·        Are the statements you made in your summary elaborated in the body of your resume?

·        Are there any spelling, typing, or grammatical errors?

In addition to demonstrating your experience, qualifications, and achievements, ensure that your resume illustrates the personal and professional characteristics that employers look for in a candidate.

Which of the following characteristics would an employer see in you as they review your resume?


The ability to follow through on your commitments, and keep management informed of potential problems so that they can be resolved in time to get the job done.

Analytical Skills

The ability to evaluate a situation, consider different alternatives, and come up with a reasoned approach.


The ability to clearly present ideas both verbally and in written form both to team members and to management.


The ability and desire to do what it takes to get the job done.

Team Building

The ability to build rapport with others and work well as a member of a team.


Being honest and taking responsibility for your actions.


Being self-assured, confident, and poised when communicating with employees of all levels within the company, customers, and the general public.


A desire to identify and improve systems or processes in an effort to save time, reduce costs, and improve products and services.


Capability to direct and motivate a team and provide guidance toward a successful outcome.


Expertise or knowledge in a specific area or the ability to gain new knowledge quickly.


A desire to take on extra challenges and to succeed at what you are doing.


Taking pride and ownership in your work and wanting to always do the best job possible.


Common Resume Myths

I should be able to create my resume in just a few hours

Describing your experience in a way that best demonstrates your qualifications for a position requires a significant amount of careful thought and hard work. Most successful resumes are written with a specific occupation in mind, emphasizing the job seeker’s areas of experience most relevant to the requirements of the job. If your last resume emphasizes your relevant skills and accomplishments in a clear and quantifiable way, and you are applying for a similar position, you might be able to make the necessary modifications fairly quickly. On the other hand, if you are starting from scratch, changing careers, or have a resume that is not written using powerful Action-Benefit (statements that present you in the best possible light), you may need to spend more time polishing your resume into a successful marketing tool for your career.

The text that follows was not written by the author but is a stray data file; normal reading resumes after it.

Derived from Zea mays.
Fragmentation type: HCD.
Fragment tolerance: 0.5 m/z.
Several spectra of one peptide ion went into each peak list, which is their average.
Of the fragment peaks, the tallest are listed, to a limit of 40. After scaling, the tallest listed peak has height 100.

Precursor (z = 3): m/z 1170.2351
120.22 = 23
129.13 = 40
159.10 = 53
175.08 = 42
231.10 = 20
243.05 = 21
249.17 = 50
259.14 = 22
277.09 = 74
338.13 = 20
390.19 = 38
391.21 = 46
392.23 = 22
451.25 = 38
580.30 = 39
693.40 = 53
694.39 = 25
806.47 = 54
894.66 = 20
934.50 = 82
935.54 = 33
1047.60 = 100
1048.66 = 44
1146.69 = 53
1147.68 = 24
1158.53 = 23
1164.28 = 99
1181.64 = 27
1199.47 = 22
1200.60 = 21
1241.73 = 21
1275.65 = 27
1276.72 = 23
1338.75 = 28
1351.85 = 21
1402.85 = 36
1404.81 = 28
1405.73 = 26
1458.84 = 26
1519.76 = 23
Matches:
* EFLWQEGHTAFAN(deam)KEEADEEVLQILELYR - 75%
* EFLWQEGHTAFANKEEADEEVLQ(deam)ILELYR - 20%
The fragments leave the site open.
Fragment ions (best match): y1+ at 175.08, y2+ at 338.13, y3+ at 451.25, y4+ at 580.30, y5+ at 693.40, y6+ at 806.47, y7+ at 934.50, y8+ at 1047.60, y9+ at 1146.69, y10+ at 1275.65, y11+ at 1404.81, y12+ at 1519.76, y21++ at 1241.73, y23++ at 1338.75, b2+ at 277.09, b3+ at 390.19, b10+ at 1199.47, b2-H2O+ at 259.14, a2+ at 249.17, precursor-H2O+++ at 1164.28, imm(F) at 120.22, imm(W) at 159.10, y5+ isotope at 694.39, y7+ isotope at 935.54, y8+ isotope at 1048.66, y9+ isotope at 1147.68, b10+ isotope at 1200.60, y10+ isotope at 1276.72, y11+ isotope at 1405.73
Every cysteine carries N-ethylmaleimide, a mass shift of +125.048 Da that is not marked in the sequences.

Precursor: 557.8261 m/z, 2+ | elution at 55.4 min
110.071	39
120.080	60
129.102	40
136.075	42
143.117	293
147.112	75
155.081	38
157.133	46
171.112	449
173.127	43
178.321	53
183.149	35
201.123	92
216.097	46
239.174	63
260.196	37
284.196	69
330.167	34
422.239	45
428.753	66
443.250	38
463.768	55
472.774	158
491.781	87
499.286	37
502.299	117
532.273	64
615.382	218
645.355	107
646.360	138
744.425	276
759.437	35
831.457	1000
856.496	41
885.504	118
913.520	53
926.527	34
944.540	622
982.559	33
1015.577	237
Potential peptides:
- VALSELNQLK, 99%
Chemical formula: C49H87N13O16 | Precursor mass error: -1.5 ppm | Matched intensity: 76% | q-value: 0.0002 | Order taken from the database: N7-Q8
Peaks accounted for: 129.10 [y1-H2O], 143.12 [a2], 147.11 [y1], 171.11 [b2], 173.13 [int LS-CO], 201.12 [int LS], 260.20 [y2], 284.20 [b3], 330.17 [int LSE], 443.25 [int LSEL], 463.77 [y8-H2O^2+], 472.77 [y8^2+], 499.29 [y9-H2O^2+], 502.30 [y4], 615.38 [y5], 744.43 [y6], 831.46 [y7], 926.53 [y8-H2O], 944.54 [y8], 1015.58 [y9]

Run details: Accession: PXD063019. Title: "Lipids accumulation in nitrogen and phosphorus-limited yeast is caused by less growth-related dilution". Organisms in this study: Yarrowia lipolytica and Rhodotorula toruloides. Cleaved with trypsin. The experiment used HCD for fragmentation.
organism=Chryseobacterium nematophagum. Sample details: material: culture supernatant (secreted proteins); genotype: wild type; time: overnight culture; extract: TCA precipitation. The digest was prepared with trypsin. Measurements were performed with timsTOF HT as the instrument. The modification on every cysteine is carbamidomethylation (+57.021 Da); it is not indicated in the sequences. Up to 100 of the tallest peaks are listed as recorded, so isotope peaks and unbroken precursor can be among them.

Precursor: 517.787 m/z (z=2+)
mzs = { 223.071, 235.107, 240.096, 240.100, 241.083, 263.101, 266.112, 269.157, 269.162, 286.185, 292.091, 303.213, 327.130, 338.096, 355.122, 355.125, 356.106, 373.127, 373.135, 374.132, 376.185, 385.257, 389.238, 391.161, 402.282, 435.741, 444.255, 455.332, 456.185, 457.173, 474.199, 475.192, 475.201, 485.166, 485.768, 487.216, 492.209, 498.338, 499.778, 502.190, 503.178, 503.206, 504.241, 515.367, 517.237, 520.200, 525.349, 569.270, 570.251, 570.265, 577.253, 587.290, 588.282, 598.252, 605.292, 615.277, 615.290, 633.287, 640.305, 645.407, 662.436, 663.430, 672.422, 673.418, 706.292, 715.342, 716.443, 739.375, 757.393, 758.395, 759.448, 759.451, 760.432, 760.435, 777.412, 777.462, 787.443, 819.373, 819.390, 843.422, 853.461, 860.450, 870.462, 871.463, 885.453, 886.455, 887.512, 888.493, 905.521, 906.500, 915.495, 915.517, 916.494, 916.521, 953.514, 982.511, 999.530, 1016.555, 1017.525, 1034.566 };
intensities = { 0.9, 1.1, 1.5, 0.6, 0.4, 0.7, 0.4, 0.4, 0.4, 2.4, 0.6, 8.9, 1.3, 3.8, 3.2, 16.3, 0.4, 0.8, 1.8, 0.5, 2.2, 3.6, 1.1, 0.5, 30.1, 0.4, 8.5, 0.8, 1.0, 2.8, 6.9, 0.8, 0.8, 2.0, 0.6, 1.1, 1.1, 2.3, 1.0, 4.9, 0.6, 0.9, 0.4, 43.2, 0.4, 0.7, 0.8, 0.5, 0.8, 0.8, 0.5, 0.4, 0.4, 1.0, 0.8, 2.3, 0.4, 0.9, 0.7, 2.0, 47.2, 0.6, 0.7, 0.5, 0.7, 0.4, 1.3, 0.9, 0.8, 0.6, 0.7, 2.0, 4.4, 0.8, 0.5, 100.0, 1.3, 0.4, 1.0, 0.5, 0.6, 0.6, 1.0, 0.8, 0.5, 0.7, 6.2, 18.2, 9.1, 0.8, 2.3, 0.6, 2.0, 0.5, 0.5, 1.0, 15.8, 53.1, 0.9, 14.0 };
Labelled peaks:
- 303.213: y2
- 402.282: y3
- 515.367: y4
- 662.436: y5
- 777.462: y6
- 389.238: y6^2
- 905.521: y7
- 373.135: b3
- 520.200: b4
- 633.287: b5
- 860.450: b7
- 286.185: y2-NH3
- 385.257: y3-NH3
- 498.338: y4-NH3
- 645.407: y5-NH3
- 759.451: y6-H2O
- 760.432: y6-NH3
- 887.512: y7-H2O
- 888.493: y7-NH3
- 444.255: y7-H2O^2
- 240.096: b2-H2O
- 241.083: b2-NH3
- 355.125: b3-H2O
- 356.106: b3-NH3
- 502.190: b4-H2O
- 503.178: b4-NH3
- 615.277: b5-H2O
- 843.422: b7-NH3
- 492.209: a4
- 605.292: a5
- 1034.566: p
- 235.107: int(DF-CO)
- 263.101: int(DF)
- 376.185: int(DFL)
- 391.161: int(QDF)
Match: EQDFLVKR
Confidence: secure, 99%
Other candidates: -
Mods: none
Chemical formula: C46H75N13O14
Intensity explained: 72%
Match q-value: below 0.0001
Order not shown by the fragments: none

It’s okay to exaggerate the truth on your resume

Many people think it’s acceptable to exaggerate the truth on a resume. Understand that in today’s competitive job market, an employer will usually check the employment history and references of candidates, and employers are skilled at asking interview questions that reveal inconsistencies in your resume. Even if you initially get away with exaggerating your experience, your company may eventually discover the truth, which could have a negative effect on your career or even result in your termination.

A resume should be limited to one page

Your resume should be as long as you need to present your important and relevant qualifications for a job. Don’t leave out important qualifications just to keep your resume under one page. Also, placing too much information on a page makes it much harder to read. It is better to have a two-page resume that is neatly laid out with plenty of white space than a one-page resume that is dense and difficult to read.

To apply for a job, I just need to send in my resume

When applying for a job, you need to do more that just send in your resume. You will also need to write a cover letter that clearly describes how the qualifications on your resume match the requirements of the position. You will also need to follow up by calling the company to determine if they received your resume, inquire if there is any additional information you can provide, and to ask for an interview.

One resume is all I need

If you are applying for only one type of position, or several positions with exactly the same requirements, you can probably use the same resume. However, if you are applying for a variety of career fields, you should have several different resumes that present your qualifications for each type of career in the most effective manner.

You should include my salary history and expectations when asked

You should always avoid listing your salary history and expectations. You want to discuss salary during your interview after you have had a chance to sell yourself and have learned more about the roles and responsibilities involved in the position. If pressed, explain that you are confident once the requirements of the job are explained and your talents and experience are demonstrated, that you will be able to reach a reasonable salary figure. If you list a desired salary in your resume, you might either price yourself out of the position or receive less money than you might otherwise be able to negotiate.

Your resume is a work history

You want to use your resume to focus the reader on the best reasons for hiring you. Your entire work history might not be relevant to the job you are seeking, so consider de-emphasizing irrelevant experience. Some of your personal history, such as volunteer work or hobbies, might represent important and relevant experience for your next career, so include it. You need to decide for yourself what represents your best qualifications and include that information in your resume. As a general rule, make everything in your resume a reason that a future employer would want to hire you.

You should always use a Chronological resume

How you construct your resume depends on which elements of your experience qualify you for the job you are seeking. Your most important experience should be listed first, whether it is work-related, educational, or from your personal life. When considering how to position your skills, experience, and accomplishments in the best possible light, review the Chronological, Functional, and Combined resume formats, each which offer different strategies for presenting your qualifications.